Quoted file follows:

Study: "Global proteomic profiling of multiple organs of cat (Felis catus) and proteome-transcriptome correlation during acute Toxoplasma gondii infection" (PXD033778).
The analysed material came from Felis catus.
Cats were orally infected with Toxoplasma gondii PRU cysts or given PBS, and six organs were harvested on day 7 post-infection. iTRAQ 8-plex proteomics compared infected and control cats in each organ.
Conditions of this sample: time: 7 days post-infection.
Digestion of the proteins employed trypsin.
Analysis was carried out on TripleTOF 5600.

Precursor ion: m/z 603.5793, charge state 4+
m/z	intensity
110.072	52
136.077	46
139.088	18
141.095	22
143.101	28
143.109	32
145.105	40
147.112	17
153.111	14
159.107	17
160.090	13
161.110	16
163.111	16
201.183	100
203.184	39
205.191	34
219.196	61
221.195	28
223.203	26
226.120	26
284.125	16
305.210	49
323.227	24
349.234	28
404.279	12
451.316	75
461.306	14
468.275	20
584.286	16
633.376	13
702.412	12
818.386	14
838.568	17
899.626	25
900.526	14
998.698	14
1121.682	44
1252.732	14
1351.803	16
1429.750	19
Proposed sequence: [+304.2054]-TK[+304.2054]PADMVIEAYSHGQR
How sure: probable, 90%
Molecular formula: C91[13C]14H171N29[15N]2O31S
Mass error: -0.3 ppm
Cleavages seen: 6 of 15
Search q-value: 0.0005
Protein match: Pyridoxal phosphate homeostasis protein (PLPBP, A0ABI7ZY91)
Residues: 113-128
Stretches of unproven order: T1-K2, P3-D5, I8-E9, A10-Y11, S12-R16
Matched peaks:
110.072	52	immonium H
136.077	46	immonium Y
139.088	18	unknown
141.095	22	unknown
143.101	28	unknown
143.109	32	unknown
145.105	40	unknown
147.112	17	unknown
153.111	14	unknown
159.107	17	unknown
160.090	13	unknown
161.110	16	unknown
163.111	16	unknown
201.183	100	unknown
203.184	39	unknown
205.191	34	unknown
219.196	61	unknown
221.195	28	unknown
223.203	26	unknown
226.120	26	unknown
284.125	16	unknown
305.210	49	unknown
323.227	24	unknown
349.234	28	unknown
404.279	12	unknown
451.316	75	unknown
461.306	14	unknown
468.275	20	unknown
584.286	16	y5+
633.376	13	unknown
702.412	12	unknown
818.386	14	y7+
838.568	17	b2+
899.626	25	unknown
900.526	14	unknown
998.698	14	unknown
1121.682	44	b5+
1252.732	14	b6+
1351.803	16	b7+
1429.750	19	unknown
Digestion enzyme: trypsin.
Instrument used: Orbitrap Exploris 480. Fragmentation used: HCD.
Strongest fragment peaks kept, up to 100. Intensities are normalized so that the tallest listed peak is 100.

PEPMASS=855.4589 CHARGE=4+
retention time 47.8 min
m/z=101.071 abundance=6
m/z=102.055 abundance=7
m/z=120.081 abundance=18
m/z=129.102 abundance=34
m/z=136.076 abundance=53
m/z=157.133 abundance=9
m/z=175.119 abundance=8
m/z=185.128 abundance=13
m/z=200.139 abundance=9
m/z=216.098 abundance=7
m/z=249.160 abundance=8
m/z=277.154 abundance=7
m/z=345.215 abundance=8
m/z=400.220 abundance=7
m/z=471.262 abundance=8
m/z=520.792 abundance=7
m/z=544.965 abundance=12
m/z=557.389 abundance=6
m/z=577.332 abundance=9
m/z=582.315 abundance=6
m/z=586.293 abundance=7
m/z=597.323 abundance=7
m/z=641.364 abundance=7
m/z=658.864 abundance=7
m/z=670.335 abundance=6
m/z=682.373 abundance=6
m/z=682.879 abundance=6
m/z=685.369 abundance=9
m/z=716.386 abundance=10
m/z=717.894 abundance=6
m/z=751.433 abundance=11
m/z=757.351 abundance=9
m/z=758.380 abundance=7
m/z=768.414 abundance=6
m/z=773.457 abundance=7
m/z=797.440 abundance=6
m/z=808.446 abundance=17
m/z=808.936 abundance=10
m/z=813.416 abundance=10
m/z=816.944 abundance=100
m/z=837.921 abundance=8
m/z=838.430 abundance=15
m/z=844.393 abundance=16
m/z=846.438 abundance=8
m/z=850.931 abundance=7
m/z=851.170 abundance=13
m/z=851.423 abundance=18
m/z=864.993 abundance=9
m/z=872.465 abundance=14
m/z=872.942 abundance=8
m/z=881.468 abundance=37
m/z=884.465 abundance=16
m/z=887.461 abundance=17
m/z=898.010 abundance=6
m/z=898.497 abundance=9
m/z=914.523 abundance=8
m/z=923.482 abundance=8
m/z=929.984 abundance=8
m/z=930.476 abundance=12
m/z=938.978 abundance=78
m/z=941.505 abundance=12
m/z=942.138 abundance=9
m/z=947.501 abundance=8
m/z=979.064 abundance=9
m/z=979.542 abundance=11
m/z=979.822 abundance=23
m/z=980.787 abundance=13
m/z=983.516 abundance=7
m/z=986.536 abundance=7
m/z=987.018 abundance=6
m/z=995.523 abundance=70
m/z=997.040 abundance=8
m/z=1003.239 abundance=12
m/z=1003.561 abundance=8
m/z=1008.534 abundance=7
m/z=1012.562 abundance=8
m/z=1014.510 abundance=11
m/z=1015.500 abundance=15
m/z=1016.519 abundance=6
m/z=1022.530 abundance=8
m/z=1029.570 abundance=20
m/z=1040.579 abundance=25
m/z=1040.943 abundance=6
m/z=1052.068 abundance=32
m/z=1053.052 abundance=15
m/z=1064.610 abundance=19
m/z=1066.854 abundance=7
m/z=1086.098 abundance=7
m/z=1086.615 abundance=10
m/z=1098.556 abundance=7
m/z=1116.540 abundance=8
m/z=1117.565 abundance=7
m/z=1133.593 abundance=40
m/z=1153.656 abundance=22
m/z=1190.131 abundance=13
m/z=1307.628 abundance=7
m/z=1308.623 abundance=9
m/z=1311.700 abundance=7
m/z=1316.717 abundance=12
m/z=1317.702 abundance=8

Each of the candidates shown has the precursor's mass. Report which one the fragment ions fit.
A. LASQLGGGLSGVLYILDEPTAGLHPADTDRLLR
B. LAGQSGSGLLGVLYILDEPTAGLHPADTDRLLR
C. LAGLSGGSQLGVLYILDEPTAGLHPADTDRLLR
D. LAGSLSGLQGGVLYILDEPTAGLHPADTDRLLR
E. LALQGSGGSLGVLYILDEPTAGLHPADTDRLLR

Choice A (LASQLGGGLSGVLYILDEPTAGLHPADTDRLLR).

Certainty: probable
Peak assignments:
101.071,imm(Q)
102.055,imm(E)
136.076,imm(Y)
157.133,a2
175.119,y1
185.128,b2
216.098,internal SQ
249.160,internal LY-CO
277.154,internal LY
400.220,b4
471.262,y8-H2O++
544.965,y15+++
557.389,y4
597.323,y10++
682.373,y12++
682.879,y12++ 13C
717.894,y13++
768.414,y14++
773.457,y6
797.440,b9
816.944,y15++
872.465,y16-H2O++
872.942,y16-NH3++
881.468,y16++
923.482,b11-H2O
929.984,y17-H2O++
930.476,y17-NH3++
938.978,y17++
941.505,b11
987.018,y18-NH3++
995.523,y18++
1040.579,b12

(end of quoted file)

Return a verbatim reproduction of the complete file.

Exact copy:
Study: "Global proteomic profiling of multiple organs of cat (Felis catus) and proteome-transcriptome correlation during acute Toxoplasma gondii infection" (PXD033778).
The analysed material came from Felis catus.
Cats were orally infected with Toxoplasma gondii PRU cysts or given PBS, and six organs were harvested on day 7 post-infection. iTRAQ 8-plex proteomics compared infected and control cats in each organ.
Conditions of this sample: time: 7 days post-infection.
Digestion of the proteins employed trypsin.
Analysis was carried out on TripleTOF 5600.

Precursor ion: m/z 603.5793, charge state 4+
m/z	intensity
110.072	52
136.077	46
139.088	18
141.095	22
143.101	28
143.109	32
145.105	40
147.112	17
153.111	14
159.107	17
160.090	13
161.110	16
163.111	16
201.183	100
203.184	39
205.191	34
219.196	61
221.195	28
223.203	26
226.120	26
284.125	16
305.210	49
323.227	24
349.234	28
404.279	12
451.316	75
461.306	14
468.275	20
584.286	16
633.376	13
702.412	12
818.386	14
838.568	17
899.626	25
900.526	14
998.698	14
1121.682	44
1252.732	14
1351.803	16
1429.750	19
Proposed sequence: [+304.2054]-TK[+304.2054]PADMVIEAYSHGQR
How sure: probable, 90%
Molecular formula: C91[13C]14H171N29[15N]2O31S
Mass error: -0.3 ppm
Cleavages seen: 6 of 15
Search q-value: 0.0005
Protein match: Pyridoxal phosphate homeostasis protein (PLPBP, A0ABI7ZY91)
Residues: 113-128
Stretches of unproven order: T1-K2, P3-D5, I8-E9, A10-Y11, S12-R16
Matched peaks:
110.072	52	immonium H
136.077	46	immonium Y
139.088	18	unknown
141.095	22	unknown
143.101	28	unknown
143.109	32	unknown
145.105	40	unknown
147.112	17	unknown
153.111	14	unknown
159.107	17	unknown
160.090	13	unknown
161.110	16	unknown
163.111	16	unknown
201.183	100	unknown
203.184	39	unknown
205.191	34	unknown
219.196	61	unknown
221.195	28	unknown
223.203	26	unknown
226.120	26	unknown
284.125	16	unknown
305.210	49	unknown
323.227	24	unknown
349.234	28	unknown
404.279	12	unknown
451.316	75	unknown
461.306	14	unknown
468.275	20	unknown
584.286	16	y5+
633.376	13	unknown
702.412	12	unknown
818.386	14	y7+
838.568	17	b2+
899.626	25	unknown
900.526	14	unknown
998.698	14	unknown
1121.682	44	b5+
1252.732	14	b6+
1351.803	16	b7+
1429.750	19	unknown
Digestion enzyme: trypsin.
Instrument used: Orbitrap Exploris 480. Fragmentation used: HCD.
Strongest fragment peaks kept, up to 100. Intensities are normalized so that the tallest listed peak is 100.

PEPMASS=855.4589 CHARGE=4+
retention time 47.8 min
m/z=101.071 abundance=6
m/z=102.055 abundance=7
m/z=120.081 abundance=18
m/z=129.102 abundance=34
m/z=136.076 abundance=53
m/z=157.133 abundance=9
m/z=175.119 abundance=8
m/z=185.128 abundance=13
m/z=200.139 abundance=9
m/z=216.098 abundance=7
m/z=249.160 abundance=8
m/z=277.154 abundance=7
m/z=345.215 abundance=8
m/z=400.220 abundance=7
m/z=471.262 abundance=8
m/z=520.792 abundance=7
m/z=544.965 abundance=12
m/z=557.389 abundance=6
m/z=577.332 abundance=9
m/z=582.315 abundance=6
m/z=586.293 abundance=7
m/z=597.323 abundance=7
m/z=641.364 abundance=7
m/z=658.864 abundance=7
m/z=670.335 abundance=6
m/z=682.373 abundance=6
m/z=682.879 abundance=6
m/z=685.369 abundance=9
m/z=716.386 abundance=10
m/z=717.894 abundance=6
m/z=751.433 abundance=11
m/z=757.351 abundance=9
m/z=758.380 abundance=7
m/z=768.414 abundance=6
m/z=773.457 abundance=7
m/z=797.440 abundance=6
m/z=808.446 abundance=17
m/z=808.936 abundance=10
m/z=813.416 abundance=10
m/z=816.944 abundance=100
m/z=837.921 abundance=8
m/z=838.430 abundance=15
m/z=844.393 abundance=16
m/z=846.438 abundance=8
m/z=850.931 abundance=7
m/z=851.170 abundance=13
m/z=851.423 abundance=18
m/z=864.993 abundance=9
m/z=872.465 abundance=14
m/z=872.942 abundance=8
m/z=881.468 abundance=37
m/z=884.465 abundance=16
m/z=887.461 abundance=17
m/z=898.010 abundance=6
m/z=898.497 abundance=9
m/z=914.523 abundance=8
m/z=923.482 abundance=8
m/z=929.984 abundance=8
m/z=930.476 abundance=12
m/z=938.978 abundance=78
m/z=941.505 abundance=12
m/z=942.138 abundance=9
m/z=947.501 abundance=8
m/z=979.064 abundance=9
m/z=979.542 abundance=11
m/z=979.822 abundance=23
m/z=980.787 abundance=13
m/z=983.516 abundance=7
m/z=986.536 abundance=7
m/z=987.018 abundance=6
m/z=995.523 abundance=70
m/z=997.040 abundance=8
m/z=1003.239 abundance=12
m/z=1003.561 abundance=8
m/z=1008.534 abundance=7
m/z=1012.562 abundance=8
m/z=1014.510 abundance=11
m/z=1015.500 abundance=15
m/z=1016.519 abundance=6
m/z=1022.530 abundance=8
m/z=1029.570 abundance=20
m/z=1040.579 abundance=25
m/z=1040.943 abundance=6
m/z=1052.068 abundance=32
m/z=1053.052 abundance=15
m/z=1064.610 abundance=19
m/z=1066.854 abundance=7
m/z=1086.098 abundance=7
m/z=1086.615 abundance=10
m/z=1098.556 abundance=7
m/z=1116.540 abundance=8
m/z=1117.565 abundance=7
m/z=1133.593 abundance=40
m/z=1153.656 abundance=22
m/z=1190.131 abundance=13
m/z=1307.628 abundance=7
m/z=1308.623 abundance=9
m/z=1311.700 abundance=7
m/z=1316.717 abundance=12
m/z=1317.702 abundance=8

Each of the candidates shown has the precursor's mass. Report which one the fragment ions fit.
A. LASQLGGGLSGVLYILDEPTAGLHPADTDRLLR
B. LAGQSGSGLLGVLYILDEPTAGLHPADTDRLLR
C. LAGLSGGSQLGVLYILDEPTAGLHPADTDRLLR
D. LAGSLSGLQGGVLYILDEPTAGLHPADTDRLLR
E. LALQGSGGSLGVLYILDEPTAGLHPADTDRLLR

Choice A (LASQLGGGLSGVLYILDEPTAGLHPADTDRLLR).

Certainty: probable
Peak assignments:
101.071,imm(Q)
102.055,imm(E)
136.076,imm(Y)
157.133,a2
175.119,y1
185.128,b2
216.098,internal SQ
249.160,internal LY-CO
277.154,internal LY
400.220,b4
471.262,y8-H2O++
544.965,y15+++
557.389,y4
597.323,y10++
682.373,y12++
682.879,y12++ 13C
717.894,y13++
768.414,y14++
773.457,y6
797.440,b9
816.944,y15++
872.465,y16-H2O++
872.942,y16-NH3++
881.468,y16++
923.482,b11-H2O
929.984,y17-H2O++
930.476,y17-NH3++
938.978,y17++
941.505,b11
987.018,y18-NH3++
995.523,y18++
1040.579,b12